Don’t forget the writer: an interview with screenwriter Giula Sandler

She remembers a time before TV was cool, but persistence built this writer's career and it's taking her far.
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Image: Giula Sandler, screenwriter. Supplied.

It’s one of Giula Sandler’s personal bugbears that writers are often overlooked when film and TV shows get mentioned in the media. ‘It drives me nuts,’ says the Melbourne-based screenwriter as we share lunch one Autumn day, and I try to unlock the secrets of her extensive IMDB profile.‘The press often talks about the producer, the director, and the cast, but not the writer,’ she says. ‘It’s insane because none of those people would have anything to do without the words on the page.’

Sandler is an experienced writer who got her start back in the late-90s/early 2000s heyday of long-run Aussie TV serials; shows like McLeod’s Daughters and All Saints that spanned multiple seasons and hundreds of episodes. More recently, she’s worked on NBCU/Matchbox’s Nowhere Boys, three seasons of the acclaimed supernatural thriller Glitch, children’s dramas Grace Beside Me (for which she was nominated for an AWGIE Award) and the Blackfella/Werner ABC series Ready for This. She’s also credited as the creator of the untitled feminist Shakespeare Anthology being developed by Hoodlum and Margot Robbie’s Lucky Chap production company.

Disappointingly, Sandler can’t talk just yet about the specifics of the projects she’s currently developing, but they include writing original TV drama series for Fremantle, Aquarius, Werner Films and Wooden Horse in Australia, developing a number of adaptations for Eleven Films and Little Island and having written two episodes of a true crime drama for the UK’s ITV created by her frequent co-writer Kris Mrksa, and airing in 2020. She’s also developing work for 42, Clerkenwell Films, Ecosse, The Forge and Chapter One in the UK, and this means that since 2016 she’s been spending much of her time, sometimes several months a year, in London for work.

Working in the UK

That fact that you probably haven’t heard of her proves Sandler’s point. She says the profile of writers seems better in the UK, where there’s more of a theatre tradition and the playwright is the core of the work. ‘A lot of playwrights are working in TV there and they are names in themselves,’ she says, noting this respect for the craft, along with the greater pool of opportunities and resources are some of the reasons many established Australian TV writers are finding work there.

 ‘A lot of writers of my vintage are wanting to create our own shows now, and we find that there’s just not a huge market for that in Australia, particularly if your ideas aren’t hugely commercial, which only leaves the ABC, SBS and Foxtel and they’re all doing less drama than they used to,’ she says. ‘Also, it seems the UK is very receptive to experienced Australian writers, because we’re really versatile, having had to work on everything from kid’s shows to dramas to serials. We know how to work with other people in a writers’ room, but we can also do it all on our own as well.’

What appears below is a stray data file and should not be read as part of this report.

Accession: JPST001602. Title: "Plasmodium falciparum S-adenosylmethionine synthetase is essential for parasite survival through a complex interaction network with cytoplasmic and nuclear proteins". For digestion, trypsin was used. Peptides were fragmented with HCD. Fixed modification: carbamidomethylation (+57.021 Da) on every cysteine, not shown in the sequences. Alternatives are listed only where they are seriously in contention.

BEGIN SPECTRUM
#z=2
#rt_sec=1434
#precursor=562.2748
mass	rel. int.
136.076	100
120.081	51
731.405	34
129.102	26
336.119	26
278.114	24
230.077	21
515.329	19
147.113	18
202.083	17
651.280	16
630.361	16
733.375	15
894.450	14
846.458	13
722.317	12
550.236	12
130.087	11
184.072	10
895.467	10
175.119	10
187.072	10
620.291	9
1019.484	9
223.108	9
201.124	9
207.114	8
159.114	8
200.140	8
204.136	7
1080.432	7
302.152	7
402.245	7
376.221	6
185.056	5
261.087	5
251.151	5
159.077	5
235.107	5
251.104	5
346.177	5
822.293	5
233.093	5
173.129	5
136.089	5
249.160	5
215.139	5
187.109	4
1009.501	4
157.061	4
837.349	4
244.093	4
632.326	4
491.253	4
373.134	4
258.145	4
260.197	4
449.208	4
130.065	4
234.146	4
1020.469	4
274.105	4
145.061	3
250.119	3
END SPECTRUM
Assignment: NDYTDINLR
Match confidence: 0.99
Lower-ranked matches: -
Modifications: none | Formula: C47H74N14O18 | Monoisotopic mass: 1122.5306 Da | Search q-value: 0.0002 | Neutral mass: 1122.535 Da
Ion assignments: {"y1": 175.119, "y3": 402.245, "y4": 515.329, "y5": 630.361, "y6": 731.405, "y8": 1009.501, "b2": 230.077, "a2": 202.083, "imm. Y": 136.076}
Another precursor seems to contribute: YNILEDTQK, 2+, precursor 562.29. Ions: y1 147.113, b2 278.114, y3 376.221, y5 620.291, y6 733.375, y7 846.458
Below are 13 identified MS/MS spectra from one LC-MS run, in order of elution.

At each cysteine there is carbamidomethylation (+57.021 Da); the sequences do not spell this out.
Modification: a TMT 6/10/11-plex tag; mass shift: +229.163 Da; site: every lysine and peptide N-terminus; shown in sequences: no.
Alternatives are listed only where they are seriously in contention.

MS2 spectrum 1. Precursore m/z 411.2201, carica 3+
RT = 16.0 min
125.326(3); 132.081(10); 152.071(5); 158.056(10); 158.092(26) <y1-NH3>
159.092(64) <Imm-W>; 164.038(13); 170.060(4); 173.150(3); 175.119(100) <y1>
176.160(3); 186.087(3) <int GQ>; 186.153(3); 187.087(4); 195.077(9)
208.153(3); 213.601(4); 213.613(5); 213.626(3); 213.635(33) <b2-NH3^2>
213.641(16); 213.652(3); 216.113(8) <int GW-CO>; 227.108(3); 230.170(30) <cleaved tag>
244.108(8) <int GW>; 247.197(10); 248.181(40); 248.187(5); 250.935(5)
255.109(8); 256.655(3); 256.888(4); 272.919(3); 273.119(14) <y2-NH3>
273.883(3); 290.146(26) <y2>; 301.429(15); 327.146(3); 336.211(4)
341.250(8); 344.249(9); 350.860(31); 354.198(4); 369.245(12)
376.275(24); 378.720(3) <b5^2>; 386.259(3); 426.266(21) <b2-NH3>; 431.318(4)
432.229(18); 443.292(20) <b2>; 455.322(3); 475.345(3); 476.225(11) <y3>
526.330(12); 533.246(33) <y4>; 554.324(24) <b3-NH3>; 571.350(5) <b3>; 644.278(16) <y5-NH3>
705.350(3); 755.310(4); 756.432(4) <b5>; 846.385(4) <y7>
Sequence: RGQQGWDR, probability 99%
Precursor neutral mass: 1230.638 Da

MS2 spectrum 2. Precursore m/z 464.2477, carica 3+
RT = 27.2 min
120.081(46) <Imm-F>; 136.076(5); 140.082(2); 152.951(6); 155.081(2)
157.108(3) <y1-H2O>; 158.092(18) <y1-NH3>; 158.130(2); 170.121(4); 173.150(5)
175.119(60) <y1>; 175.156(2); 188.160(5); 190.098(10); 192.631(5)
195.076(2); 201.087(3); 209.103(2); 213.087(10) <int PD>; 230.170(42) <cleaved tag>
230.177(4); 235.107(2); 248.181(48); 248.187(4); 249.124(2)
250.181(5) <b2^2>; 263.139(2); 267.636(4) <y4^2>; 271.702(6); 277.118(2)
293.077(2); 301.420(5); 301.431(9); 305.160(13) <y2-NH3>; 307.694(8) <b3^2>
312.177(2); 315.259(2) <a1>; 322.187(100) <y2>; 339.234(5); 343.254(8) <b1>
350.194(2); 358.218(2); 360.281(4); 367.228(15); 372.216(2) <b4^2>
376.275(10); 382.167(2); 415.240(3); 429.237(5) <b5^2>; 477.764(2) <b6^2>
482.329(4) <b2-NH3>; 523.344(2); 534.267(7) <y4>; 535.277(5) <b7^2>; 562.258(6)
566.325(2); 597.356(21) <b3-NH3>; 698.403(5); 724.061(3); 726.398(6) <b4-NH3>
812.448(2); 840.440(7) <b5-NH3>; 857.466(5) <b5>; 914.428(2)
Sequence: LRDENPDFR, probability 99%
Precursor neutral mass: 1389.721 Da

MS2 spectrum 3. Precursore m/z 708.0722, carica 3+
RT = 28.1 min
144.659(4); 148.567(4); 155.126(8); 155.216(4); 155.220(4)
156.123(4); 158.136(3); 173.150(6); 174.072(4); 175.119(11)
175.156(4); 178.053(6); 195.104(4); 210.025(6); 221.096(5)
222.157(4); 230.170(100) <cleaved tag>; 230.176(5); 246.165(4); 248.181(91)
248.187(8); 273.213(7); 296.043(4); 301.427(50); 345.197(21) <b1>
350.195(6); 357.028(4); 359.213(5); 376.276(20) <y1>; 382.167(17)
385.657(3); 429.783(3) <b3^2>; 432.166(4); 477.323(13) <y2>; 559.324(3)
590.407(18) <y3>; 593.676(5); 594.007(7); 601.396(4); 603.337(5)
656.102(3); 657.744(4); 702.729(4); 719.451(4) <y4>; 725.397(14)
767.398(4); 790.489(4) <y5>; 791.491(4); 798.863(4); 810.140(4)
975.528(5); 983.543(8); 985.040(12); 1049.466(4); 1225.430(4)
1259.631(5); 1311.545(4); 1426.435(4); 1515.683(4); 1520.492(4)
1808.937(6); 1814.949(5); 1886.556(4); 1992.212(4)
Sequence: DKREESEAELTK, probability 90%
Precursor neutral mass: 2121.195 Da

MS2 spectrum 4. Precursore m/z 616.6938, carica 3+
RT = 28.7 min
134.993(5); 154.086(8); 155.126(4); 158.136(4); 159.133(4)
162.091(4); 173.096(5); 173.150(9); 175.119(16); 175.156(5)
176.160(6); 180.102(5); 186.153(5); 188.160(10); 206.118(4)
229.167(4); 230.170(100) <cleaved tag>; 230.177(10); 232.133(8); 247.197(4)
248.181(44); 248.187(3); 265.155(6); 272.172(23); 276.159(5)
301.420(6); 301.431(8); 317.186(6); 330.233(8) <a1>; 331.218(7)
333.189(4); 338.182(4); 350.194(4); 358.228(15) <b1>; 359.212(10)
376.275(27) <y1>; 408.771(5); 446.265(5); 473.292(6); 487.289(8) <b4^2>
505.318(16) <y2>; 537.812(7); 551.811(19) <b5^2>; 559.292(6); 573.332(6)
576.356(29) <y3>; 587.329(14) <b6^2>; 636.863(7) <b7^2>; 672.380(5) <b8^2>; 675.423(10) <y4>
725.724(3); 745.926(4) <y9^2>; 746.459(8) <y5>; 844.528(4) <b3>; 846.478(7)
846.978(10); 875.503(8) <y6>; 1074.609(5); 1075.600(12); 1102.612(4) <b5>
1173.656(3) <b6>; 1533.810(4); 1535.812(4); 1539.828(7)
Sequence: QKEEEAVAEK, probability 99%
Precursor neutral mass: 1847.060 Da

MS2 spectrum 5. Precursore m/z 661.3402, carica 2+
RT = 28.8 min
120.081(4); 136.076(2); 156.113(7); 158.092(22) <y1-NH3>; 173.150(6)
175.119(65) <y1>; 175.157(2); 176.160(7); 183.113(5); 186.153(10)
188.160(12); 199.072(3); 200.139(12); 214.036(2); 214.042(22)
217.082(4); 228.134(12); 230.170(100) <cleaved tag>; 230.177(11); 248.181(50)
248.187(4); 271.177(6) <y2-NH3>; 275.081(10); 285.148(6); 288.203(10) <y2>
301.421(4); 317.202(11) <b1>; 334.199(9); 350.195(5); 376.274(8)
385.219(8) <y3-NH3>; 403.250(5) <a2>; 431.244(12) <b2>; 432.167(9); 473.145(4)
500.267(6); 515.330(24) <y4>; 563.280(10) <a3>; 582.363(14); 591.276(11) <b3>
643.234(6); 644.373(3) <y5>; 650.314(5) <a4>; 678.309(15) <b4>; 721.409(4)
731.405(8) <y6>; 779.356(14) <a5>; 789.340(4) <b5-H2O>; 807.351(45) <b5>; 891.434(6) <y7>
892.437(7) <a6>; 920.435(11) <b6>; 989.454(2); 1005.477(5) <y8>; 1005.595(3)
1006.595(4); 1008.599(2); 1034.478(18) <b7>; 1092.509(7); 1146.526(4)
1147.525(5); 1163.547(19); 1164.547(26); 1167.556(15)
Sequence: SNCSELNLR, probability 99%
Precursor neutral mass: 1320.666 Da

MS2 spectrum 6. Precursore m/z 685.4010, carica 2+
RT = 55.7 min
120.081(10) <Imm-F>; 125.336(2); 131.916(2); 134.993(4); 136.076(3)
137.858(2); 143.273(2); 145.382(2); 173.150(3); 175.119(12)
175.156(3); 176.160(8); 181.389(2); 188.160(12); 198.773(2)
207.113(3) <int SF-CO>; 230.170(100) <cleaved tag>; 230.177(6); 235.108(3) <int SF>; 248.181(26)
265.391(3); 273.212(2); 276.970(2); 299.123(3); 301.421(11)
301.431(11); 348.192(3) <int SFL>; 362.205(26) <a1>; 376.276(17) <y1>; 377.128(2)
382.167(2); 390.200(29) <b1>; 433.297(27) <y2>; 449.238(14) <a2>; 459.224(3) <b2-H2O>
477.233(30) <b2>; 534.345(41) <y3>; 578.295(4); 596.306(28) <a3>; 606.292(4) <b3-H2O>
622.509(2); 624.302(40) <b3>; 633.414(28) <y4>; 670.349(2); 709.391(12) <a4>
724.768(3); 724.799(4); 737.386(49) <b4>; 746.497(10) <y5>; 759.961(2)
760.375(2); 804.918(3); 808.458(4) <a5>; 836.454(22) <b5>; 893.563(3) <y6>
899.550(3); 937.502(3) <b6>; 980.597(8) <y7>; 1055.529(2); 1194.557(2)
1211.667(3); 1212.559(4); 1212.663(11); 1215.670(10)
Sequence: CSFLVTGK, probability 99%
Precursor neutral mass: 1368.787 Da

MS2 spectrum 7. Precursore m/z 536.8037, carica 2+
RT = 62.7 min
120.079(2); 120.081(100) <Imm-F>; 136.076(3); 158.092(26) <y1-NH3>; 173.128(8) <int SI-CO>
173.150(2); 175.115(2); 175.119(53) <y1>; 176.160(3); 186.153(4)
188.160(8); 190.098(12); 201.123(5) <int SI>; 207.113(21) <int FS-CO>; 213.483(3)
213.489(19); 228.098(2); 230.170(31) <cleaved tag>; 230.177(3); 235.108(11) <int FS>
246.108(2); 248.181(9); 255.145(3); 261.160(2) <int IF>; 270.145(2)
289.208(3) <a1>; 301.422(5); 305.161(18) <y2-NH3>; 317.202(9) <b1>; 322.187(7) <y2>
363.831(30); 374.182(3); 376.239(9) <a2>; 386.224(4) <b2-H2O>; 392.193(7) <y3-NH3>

Anecdotally, Sandler wonders if maybe Australians are less precious and more relaxed about receiving feedback and criticism on drafts. ‘I’m basing this on nothing except my own experience,’ she laughs, ‘but the producers I’ve worked with in the UK seem surprised and grateful when I’m easy and collaborative about taking notes.’ This means that when she does push back, they take it on board.

Working in the UK came about in a roundabout way for Sandler, who’d had a disappointing experience trying to break into the United States in 2015. After a terrible time working on an Australian show, and in an effort to ward off despair, she had written something ‘just for me that I knew nobody here would make.’ She thought producers in the US might get it, as that was the kind of TV she loved watching.

I thought I’d understand the way people talk and the culture, and I got a manager and I went there and had a bunch of meetings and I just didn’t get it! I couldn’t connect with anyone. There was much more of a culture clash than I had expected. We didn’t have the same humour and we just didn’t connect on any level even though culturally I was of the same background as most of the executives. Nobody was interested in what I had to say or sell. I should add that this is much more my fault than it sounds. Not just a culture clash, but a disconnect in the way of working. In the US they expect you to have a lot of the plotting of the series already done, for season one and beyond, when you walk into the room, which I was just not used to, and didn’t know how to do at that stage. I think I went too early, or at least, without knowing enough about what was expected of me.So I came back here with my tail between my legs and thought, “oh well, I’ve written this thing that I like, that’s fine.”‘

The next year, however, Sandler’s agent Anthony Blair was in the UK for some meetings and asked if he could mention the project. Sandler didn’t really rate British TV at that time – ‘I thought it was all Eastenders or something!’ – but after a couple of meetings, a production company optioned it straightaway, flew her out to meet with broadcasters and more people wanted meet with her. A UK agent took her on board, others wanted to hear her ideas for new shows, and she realised that the UK TV industry had really changed. ‘Suddenly it was all about female driven shows, and more complicated female characters and antiheroes, and it suddenly it had become much more what I wanted to do. So many more doors had opened at the right time.’